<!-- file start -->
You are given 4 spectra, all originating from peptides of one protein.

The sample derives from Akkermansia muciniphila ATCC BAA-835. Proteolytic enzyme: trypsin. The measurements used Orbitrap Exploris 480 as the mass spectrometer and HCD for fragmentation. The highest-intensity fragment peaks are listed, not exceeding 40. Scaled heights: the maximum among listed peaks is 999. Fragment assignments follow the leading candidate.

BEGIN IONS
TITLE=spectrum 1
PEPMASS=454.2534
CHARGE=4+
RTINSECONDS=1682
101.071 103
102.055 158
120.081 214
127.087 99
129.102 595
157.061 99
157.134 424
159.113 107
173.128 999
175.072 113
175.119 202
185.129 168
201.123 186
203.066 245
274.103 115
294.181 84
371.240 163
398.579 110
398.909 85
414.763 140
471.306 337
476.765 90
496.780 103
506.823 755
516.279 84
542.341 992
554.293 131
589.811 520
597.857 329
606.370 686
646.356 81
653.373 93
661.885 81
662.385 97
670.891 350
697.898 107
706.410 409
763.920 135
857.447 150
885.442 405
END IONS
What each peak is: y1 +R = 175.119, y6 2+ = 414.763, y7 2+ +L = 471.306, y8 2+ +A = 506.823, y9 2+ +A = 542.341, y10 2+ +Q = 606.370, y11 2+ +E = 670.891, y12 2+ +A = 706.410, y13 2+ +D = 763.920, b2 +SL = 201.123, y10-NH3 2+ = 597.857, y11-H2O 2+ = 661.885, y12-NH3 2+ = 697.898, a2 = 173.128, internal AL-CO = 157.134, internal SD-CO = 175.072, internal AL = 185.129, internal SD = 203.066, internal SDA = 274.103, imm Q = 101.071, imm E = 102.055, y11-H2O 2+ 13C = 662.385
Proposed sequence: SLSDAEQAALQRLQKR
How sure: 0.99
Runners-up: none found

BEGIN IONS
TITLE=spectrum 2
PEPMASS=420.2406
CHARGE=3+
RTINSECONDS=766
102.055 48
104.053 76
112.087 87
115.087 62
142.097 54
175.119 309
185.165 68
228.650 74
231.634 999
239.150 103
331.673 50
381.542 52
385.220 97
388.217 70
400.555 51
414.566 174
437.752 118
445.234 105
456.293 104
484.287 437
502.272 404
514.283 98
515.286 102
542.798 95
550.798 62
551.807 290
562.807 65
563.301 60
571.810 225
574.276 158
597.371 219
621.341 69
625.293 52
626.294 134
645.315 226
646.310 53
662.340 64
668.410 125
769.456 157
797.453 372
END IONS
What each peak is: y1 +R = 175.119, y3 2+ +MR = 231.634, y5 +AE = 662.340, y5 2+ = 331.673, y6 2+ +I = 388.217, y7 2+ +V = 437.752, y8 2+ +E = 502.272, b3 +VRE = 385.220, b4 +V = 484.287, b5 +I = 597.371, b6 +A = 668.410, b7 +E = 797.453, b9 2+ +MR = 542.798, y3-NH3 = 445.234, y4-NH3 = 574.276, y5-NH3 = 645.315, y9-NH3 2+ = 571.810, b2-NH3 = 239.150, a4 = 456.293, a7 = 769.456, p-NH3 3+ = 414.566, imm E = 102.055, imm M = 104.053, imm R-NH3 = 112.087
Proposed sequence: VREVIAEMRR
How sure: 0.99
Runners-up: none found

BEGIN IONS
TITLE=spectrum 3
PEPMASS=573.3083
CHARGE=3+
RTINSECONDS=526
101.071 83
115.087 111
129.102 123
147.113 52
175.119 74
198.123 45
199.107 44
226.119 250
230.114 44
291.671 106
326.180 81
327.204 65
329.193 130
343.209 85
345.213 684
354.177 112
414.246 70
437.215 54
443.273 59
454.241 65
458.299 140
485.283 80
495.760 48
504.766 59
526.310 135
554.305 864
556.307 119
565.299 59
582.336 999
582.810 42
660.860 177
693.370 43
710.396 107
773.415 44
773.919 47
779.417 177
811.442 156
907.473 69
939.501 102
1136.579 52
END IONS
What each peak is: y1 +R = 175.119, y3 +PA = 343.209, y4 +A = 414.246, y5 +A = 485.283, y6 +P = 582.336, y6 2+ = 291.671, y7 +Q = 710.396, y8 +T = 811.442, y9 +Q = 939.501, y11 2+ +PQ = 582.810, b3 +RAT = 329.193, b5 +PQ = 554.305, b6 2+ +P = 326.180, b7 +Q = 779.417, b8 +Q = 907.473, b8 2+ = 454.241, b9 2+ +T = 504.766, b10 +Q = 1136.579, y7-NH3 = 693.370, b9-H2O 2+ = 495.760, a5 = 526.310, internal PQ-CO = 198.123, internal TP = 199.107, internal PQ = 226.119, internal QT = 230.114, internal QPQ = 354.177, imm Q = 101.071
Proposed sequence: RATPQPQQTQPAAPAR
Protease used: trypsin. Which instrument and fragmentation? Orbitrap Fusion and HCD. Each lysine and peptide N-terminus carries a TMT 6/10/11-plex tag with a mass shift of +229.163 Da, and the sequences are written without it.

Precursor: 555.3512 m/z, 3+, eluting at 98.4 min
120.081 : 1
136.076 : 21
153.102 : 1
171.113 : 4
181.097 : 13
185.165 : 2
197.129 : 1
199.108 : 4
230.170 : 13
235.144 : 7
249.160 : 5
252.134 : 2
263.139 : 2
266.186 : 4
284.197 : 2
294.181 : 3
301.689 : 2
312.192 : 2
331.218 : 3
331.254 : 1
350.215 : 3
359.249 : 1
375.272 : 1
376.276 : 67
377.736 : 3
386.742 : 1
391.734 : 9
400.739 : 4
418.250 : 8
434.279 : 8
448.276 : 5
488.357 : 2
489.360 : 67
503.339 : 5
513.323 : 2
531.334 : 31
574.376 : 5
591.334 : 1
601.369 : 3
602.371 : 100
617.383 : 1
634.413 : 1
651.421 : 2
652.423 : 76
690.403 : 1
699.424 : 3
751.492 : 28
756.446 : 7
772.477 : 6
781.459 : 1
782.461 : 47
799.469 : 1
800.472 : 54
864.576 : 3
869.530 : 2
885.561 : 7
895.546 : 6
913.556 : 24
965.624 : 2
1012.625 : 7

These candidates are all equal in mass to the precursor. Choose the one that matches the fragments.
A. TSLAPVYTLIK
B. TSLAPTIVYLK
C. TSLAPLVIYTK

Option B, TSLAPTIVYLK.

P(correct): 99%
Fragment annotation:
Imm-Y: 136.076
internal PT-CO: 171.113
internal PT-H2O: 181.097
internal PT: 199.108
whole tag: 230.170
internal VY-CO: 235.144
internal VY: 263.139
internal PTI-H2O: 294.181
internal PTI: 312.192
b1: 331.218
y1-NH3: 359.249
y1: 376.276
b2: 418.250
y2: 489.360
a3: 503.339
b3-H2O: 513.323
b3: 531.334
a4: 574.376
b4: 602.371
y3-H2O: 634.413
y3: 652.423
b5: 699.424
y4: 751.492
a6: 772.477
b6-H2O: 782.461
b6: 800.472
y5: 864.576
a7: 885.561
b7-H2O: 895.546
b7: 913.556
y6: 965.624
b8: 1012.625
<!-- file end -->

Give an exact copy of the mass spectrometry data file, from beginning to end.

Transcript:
You are given 4 spectra, all originating from peptides of one protein.

The sample derives from Akkermansia muciniphila ATCC BAA-835. Proteolytic enzyme: trypsin. The measurements used Orbitrap Exploris 480 as the mass spectrometer and HCD for fragmentation. The highest-intensity fragment peaks are listed, not exceeding 40. Scaled heights: the maximum among listed peaks is 999. Fragment assignments follow the leading candidate.

BEGIN IONS
TITLE=spectrum 1
PEPMASS=454.2534
CHARGE=4+
RTINSECONDS=1682
101.071 103
102.055 158
120.081 214
127.087 99
129.102 595
157.061 99
157.134 424
159.113 107
173.128 999
175.072 113
175.119 202
185.129 168
201.123 186
203.066 245
274.103 115
294.181 84
371.240 163
398.579 110
398.909 85
414.763 140
471.306 337
476.765 90
496.780 103
506.823 755
516.279 84
542.341 992
554.293 131
589.811 520
597.857 329
606.370 686
646.356 81
653.373 93
661.885 81
662.385 97
670.891 350
697.898 107
706.410 409
763.920 135
857.447 150
885.442 405
END IONS
What each peak is: y1 +R = 175.119, y6 2+ = 414.763, y7 2+ +L = 471.306, y8 2+ +A = 506.823, y9 2+ +A = 542.341, y10 2+ +Q = 606.370, y11 2+ +E = 670.891, y12 2+ +A = 706.410, y13 2+ +D = 763.920, b2 +SL = 201.123, y10-NH3 2+ = 597.857, y11-H2O 2+ = 661.885, y12-NH3 2+ = 697.898, a2 = 173.128, internal AL-CO = 157.134, internal SD-CO = 175.072, internal AL = 185.129, internal SD = 203.066, internal SDA = 274.103, imm Q = 101.071, imm E = 102.055, y11-H2O 2+ 13C = 662.385
Proposed sequence: SLSDAEQAALQRLQKR
How sure: 0.99
Runners-up: none found

BEGIN IONS
TITLE=spectrum 2
PEPMASS=420.2406
CHARGE=3+
RTINSECONDS=766
102.055 48
104.053 76
112.087 87
115.087 62
142.097 54
175.119 309
185.165 68
228.650 74
231.634 999
239.150 103
331.673 50
381.542 52
385.220 97
388.217 70
400.555 51
414.566 174
437.752 118
445.234 105
456.293 104
484.287 437
502.272 404
514.283 98
515.286 102
542.798 95
550.798 62
551.807 290
562.807 65
563.301 60
571.810 225
574.276 158
597.371 219
621.341 69
625.293 52
626.294 134
645.315 226
646.310 53
662.340 64
668.410 125
769.456 157
797.453 372
END IONS
What each peak is: y1 +R = 175.119, y3 2+ +MR = 231.634, y5 +AE = 662.340, y5 2+ = 331.673, y6 2+ +I = 388.217, y7 2+ +V = 437.752, y8 2+ +E = 502.272, b3 +VRE = 385.220, b4 +V = 484.287, b5 +I = 597.371, b6 +A = 668.410, b7 +E = 797.453, b9 2+ +MR = 542.798, y3-NH3 = 445.234, y4-NH3 = 574.276, y5-NH3 = 645.315, y9-NH3 2+ = 571.810, b2-NH3 = 239.150, a4 = 456.293, a7 = 769.456, p-NH3 3+ = 414.566, imm E = 102.055, imm M = 104.053, imm R-NH3 = 112.087
Proposed sequence: VREVIAEMRR
How sure: 0.99
Runners-up: none found

BEGIN IONS
TITLE=spectrum 3
PEPMASS=573.3083
CHARGE=3+
RTINSECONDS=526
101.071 83
115.087 111
129.102 123
147.113 52
175.119 74
198.123 45
199.107 44
226.119 250
230.114 44
291.671 106
326.180 81
327.204 65
329.193 130
343.209 85
345.213 684
354.177 112
414.246 70
437.215 54
443.273 59
454.241 65
458.299 140
485.283 80
495.760 48
504.766 59
526.310 135
554.305 864
556.307 119
565.299 59
582.336 999
582.810 42
660.860 177
693.370 43
710.396 107
773.415 44
773.919 47
779.417 177
811.442 156
907.473 69
939.501 102
1136.579 52
END IONS
What each peak is: y1 +R = 175.119, y3 +PA = 343.209, y4 +A = 414.246, y5 +A = 485.283, y6 +P = 582.336, y6 2+ = 291.671, y7 +Q = 710.396, y8 +T = 811.442, y9 +Q = 939.501, y11 2+ +PQ = 582.810, b3 +RAT = 329.193, b5 +PQ = 554.305, b6 2+ +P = 326.180, b7 +Q = 779.417, b8 +Q = 907.473, b8 2+ = 454.241, b9 2+ +T = 504.766, b10 +Q = 1136.579, y7-NH3 = 693.370, b9-H2O 2+ = 495.760, a5 = 526.310, internal PQ-CO = 198.123, internal TP = 199.107, internal PQ = 226.119, internal QT = 230.114, internal QPQ = 354.177, imm Q = 101.071
Proposed sequence: RATPQPQQTQPAAPAR
Protease used: trypsin. Which instrument and fragmentation? Orbitrap Fusion and HCD. Each lysine and peptide N-terminus carries a TMT 6/10/11-plex tag with a mass shift of +229.163 Da, and the sequences are written without it.

Precursor: 555.3512 m/z, 3+, eluting at 98.4 min
120.081 : 1
136.076 : 21
153.102 : 1
171.113 : 4
181.097 : 13
185.165 : 2
197.129 : 1
199.108 : 4
230.170 : 13
235.144 : 7
249.160 : 5
252.134 : 2
263.139 : 2
266.186 : 4
284.197 : 2
294.181 : 3
301.689 : 2
312.192 : 2
331.218 : 3
331.254 : 1
350.215 : 3
359.249 : 1
375.272 : 1
376.276 : 67
377.736 : 3
386.742 : 1
391.734 : 9
400.739 : 4
418.250 : 8
434.279 : 8
448.276 : 5
488.357 : 2
489.360 : 67
503.339 : 5
513.323 : 2
531.334 : 31
574.376 : 5
591.334 : 1
601.369 : 3
602.371 : 100
617.383 : 1
634.413 : 1
651.421 : 2
652.423 : 76
690.403 : 1
699.424 : 3
751.492 : 28
756.446 : 7
772.477 : 6
781.459 : 1
782.461 : 47
799.469 : 1
800.472 : 54
864.576 : 3
869.530 : 2
885.561 : 7
895.546 : 6
913.556 : 24
965.624 : 2
1012.625 : 7

These candidates are all equal in mass to the precursor. Choose the one that matches the fragments.
A. TSLAPVYTLIK
B. TSLAPTIVYLK
C. TSLAPLVIYTK

Option B, TSLAPTIVYLK.

P(correct): 99%
Fragment annotation:
Imm-Y: 136.076
internal PT-CO: 171.113
internal PT-H2O: 181.097
internal PT: 199.108
whole tag: 230.170
internal VY-CO: 235.144
internal VY: 263.139
internal PTI-H2O: 294.181
internal PTI: 312.192
b1: 331.218
y1-NH3: 359.249
y1: 376.276
b2: 418.250
y2: 489.360
a3: 503.339
b3-H2O: 513.323
b3: 531.334
a4: 574.376
b4: 602.371
y3-H2O: 634.413
y3: 652.423
b5: 699.424
y4: 751.492
a6: 772.477
b6-H2O: 782.461
b6: 800.472
y5: 864.576
a7: 885.561
b7-H2O: 895.546
b7: 913.556
y6: 965.624
b8: 1012.625